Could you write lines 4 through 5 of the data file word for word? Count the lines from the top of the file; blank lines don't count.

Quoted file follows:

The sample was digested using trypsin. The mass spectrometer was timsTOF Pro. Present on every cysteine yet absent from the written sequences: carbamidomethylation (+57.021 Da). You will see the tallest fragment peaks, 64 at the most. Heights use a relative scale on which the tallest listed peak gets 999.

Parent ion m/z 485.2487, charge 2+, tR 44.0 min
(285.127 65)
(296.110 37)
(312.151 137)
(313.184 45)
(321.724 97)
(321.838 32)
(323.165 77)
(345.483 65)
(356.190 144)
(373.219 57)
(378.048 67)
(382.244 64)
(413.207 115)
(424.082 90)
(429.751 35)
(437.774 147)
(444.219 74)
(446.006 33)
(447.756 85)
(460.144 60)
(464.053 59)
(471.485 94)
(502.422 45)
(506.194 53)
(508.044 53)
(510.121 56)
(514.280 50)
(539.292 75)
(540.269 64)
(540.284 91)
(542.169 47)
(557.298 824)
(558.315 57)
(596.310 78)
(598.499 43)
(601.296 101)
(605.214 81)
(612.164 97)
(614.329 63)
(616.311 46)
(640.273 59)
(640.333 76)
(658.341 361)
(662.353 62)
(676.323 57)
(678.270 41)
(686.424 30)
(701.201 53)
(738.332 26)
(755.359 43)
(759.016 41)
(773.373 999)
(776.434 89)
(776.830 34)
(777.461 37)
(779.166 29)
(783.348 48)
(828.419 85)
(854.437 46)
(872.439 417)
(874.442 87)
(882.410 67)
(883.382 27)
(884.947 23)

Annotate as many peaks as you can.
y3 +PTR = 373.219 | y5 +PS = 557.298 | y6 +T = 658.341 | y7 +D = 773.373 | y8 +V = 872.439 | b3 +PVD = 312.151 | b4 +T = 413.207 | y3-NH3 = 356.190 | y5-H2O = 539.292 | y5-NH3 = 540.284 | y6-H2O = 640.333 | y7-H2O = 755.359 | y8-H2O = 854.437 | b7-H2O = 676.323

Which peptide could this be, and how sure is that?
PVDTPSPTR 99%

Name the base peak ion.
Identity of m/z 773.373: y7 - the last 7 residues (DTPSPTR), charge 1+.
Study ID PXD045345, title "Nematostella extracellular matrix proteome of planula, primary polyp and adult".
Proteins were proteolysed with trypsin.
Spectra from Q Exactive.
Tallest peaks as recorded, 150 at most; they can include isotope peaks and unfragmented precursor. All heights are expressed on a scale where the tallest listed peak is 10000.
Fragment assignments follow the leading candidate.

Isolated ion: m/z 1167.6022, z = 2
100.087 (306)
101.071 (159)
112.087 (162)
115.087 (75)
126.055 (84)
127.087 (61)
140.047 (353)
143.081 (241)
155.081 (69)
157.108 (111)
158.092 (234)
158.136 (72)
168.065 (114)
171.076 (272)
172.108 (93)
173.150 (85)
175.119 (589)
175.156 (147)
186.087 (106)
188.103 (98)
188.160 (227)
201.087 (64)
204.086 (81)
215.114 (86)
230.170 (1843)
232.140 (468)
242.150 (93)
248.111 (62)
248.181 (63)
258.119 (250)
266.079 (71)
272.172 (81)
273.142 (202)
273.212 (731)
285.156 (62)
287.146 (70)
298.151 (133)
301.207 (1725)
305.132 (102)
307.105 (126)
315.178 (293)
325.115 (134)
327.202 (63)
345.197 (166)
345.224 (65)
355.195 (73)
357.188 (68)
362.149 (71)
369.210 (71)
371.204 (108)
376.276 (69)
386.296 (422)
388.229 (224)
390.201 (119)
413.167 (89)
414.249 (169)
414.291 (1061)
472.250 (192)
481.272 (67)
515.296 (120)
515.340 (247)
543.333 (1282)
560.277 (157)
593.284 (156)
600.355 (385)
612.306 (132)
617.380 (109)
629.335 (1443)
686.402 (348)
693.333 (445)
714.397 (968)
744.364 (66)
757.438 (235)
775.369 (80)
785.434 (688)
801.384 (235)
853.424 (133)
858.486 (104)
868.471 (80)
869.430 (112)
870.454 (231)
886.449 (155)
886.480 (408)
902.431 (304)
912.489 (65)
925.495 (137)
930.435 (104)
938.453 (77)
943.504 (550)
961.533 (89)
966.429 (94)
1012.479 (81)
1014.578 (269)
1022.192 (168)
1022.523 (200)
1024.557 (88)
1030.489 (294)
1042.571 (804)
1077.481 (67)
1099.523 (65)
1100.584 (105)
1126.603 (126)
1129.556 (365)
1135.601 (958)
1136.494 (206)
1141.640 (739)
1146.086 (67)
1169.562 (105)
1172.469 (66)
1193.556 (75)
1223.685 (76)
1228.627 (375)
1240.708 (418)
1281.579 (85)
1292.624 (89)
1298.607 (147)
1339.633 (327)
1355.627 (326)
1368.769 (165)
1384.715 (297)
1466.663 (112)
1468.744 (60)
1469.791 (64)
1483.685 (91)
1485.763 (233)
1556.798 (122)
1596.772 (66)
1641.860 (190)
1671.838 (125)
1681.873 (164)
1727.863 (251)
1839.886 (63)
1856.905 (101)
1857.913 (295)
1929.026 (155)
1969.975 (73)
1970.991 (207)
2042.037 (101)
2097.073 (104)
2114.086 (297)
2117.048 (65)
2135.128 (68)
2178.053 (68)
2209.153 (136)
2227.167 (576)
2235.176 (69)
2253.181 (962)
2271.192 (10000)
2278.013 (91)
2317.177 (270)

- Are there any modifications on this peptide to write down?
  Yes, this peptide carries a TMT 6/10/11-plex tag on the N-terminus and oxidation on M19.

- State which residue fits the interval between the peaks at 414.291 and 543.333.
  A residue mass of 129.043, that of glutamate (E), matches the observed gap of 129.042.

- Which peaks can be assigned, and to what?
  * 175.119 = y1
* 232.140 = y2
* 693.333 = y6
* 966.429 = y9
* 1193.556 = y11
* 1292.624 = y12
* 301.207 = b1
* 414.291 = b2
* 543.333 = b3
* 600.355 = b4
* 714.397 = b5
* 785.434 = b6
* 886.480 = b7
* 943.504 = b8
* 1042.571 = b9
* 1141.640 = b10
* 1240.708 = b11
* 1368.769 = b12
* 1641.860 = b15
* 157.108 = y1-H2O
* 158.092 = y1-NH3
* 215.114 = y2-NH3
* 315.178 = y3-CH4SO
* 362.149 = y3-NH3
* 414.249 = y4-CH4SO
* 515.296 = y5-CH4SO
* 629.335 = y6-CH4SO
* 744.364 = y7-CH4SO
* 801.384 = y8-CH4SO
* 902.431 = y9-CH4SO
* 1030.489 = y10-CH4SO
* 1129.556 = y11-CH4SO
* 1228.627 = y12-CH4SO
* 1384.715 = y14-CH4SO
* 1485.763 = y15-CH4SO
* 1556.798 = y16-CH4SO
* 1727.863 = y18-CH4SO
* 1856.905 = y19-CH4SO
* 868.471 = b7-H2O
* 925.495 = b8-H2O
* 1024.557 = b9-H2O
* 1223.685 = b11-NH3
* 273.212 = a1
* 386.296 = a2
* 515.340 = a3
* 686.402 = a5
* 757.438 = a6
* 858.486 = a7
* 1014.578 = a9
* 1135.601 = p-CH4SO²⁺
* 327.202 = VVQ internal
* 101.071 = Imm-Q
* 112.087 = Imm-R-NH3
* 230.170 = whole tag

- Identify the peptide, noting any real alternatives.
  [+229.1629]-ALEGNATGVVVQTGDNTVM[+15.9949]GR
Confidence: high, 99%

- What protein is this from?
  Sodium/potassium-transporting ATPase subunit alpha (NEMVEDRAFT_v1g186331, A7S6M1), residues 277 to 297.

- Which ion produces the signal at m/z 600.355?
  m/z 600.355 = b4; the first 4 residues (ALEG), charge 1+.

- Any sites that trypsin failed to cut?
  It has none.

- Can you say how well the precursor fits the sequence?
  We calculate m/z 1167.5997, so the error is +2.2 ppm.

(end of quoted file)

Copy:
(296.110 37)
(312.151 137)